Overall resilience to organized crime has improved across Africa since 2021, but resilience levels are not keeping pace with rising crime.
That is according to the Africa Organized Crime Index 2023, compiled by the Enhancing Africa’s Response to Transnational Organized Crime (ENACT) project, which found that crime “has grown undeterred since 2019, with illicit markets increasing in pervasiveness and the influence of criminal actors expanding” around the continent.
The rise in crime is tied to ongoing conflicts, rampant insecurity, declining democratic order and state accountability, according to the report, which is published every two years. It lists human trafficking; emerging cocaine markets in East Africa, West Africa and Southern Africa; and financial crimes as the most pervasive.
Between 2021 and 2023, criminality increased in East Africa, North Africa and Southern Africa but slightly decreased in West Africa and Central Africa.
Since 2019, East Africa recorded the continent’s highest levels of crime. The region continuously grapples with high levels of armed and ethnic conflicts, and the presence of nonstate armed groups and militias.
East Africa has the highest levels of human smuggling, extortion and protection racketeering, as well as arms trafficking and human trafficking.
“The activities of Al-Shabaab in parts of Somalia and the border regions between Kenya, Somalia and Ethiopia contributed to the region’s high extortion and protections racketeering scores,” the report said.
West Africa has consistently had the index’s second-highest level of crime due to political instability and violence. Its most pervasive criminal market is the cocaine trade.
In 2021 and 2022, local authorities seized notable amounts of cocaine in Cabo Verde, Côte d’Ivoire, The Gambia and Nigeria. Seizure data from Brazilian authorities identified Benin, Cabo Verde, Guinea and Nigeria as the most common destinations for trafficked cocaine.
“The escalating levels of seizures emphasize West Africa’s growing significance in the transnational cocaine trade, building on its already established status as a transshipment point,” the report said.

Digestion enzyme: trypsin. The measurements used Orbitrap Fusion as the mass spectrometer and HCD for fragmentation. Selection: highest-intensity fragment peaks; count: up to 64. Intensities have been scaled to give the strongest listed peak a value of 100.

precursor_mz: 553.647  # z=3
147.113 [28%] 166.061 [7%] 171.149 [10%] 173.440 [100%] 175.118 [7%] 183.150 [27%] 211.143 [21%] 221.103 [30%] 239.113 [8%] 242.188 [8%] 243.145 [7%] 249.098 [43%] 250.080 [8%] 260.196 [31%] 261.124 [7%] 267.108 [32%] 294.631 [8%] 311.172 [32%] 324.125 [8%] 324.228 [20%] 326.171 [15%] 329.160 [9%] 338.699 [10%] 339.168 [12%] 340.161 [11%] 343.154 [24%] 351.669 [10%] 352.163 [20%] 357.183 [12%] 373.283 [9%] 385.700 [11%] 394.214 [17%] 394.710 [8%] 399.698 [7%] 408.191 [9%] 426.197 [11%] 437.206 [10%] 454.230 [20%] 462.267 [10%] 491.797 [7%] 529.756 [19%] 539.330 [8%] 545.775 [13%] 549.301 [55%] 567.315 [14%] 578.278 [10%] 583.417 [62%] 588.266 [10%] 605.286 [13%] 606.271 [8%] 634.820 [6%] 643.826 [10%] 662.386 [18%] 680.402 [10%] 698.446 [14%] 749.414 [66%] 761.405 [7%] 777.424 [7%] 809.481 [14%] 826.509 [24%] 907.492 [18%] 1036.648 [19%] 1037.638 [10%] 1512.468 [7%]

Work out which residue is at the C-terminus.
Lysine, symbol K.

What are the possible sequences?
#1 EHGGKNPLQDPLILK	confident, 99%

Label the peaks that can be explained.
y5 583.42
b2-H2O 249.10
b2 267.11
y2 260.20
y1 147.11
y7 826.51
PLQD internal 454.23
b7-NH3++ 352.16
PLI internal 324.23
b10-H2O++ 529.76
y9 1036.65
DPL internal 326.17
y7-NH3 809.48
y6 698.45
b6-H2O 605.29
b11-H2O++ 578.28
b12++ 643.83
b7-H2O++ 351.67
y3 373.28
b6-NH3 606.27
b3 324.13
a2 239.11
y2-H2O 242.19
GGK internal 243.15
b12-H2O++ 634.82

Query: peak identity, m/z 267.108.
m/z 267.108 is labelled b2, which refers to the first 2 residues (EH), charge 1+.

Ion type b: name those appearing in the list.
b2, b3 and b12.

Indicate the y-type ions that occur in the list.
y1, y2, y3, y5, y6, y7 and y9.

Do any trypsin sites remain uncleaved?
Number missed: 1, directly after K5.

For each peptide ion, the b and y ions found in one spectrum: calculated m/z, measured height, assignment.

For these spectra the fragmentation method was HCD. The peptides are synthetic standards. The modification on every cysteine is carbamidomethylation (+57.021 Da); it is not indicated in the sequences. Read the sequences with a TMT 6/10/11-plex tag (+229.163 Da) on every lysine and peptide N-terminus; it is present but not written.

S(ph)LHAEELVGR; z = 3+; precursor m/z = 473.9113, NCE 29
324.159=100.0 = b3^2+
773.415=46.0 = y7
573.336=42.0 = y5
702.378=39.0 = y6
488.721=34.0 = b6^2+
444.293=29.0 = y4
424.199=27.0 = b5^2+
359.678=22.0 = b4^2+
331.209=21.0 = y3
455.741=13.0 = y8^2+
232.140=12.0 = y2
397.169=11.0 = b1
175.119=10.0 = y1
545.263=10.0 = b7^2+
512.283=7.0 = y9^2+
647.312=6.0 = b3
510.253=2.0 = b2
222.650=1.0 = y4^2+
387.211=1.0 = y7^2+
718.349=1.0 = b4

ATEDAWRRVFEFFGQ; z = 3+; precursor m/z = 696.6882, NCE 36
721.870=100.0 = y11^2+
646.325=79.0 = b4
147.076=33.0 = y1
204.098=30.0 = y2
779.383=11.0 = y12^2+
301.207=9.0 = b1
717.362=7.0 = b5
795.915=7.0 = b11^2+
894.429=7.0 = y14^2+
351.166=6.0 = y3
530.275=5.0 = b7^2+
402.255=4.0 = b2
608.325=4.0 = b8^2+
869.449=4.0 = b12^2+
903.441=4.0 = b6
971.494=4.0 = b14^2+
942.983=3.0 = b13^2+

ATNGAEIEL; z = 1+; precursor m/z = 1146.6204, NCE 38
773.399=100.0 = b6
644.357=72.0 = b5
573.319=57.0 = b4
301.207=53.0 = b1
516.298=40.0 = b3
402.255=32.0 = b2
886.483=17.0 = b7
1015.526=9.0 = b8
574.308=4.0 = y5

Crime in North Africa rose between 2021 and 2023, giving it the continent’s third-highest crime rate, according to the index.
Human trafficking and human smuggling are widespread, and the region led the continent in the cannabis and synthetic drug trade.
The cannabis trade is driven by Morocco, one of the largest producers of cannabis resin in the world. Cannabis trafficking is prevalent in Algeria.
Between 2021 and 2023, Tunisia experienced a significant jump in the trade of synthetic drugs, although Egypt remained the region’s main hub for the synthetic drug trade.
North Africa also had the worst rating for financial crimes in Africa and the world. Financial crimes often are aided by connections between powerful families, businesspeople and ruling elites.
“The region’s vulnerability to fraud, embezzlement and tax evasion is further fueled by the financial sector’s lack of operational transparency and thriving informality,” the report said.
Crime rates in the region dropped slightly since 2021, although the Democratic Republic of the Congo (DRC) had the continent’s highest crime rate.
Central Africa had the continent’s highest rate of nonrenewable resource crime, as illicit gold and diamond mining and smuggling are widespread, especially in the Central African Republic and DRC.
Arms trafficking also continued to expand, due to renewed hostilities between armed groups and state forces in conflict zones, political instability, and military coups, the report found.
There also was an increased number of human trafficking and human smuggling victims, mostly among vulnerable people displaced by violence.
Although Southern Africa had the continent’s lowest levels of crime, four of its countries — Madagascar, Mozambique, South Africa and Zimbabwe — had high levels of organized crime, the report found.
Wildlife crimes and heroin and cocaine trafficking increased in most countries in the region. In some areas, wildlife trafficking overlapped with drug trafficking or extortion along the supply chain.
“These networks are supported by corrupt public officials who protect organized criminal groups from law enforcement and facilitate the movement of illicit goods across borders,” the report said.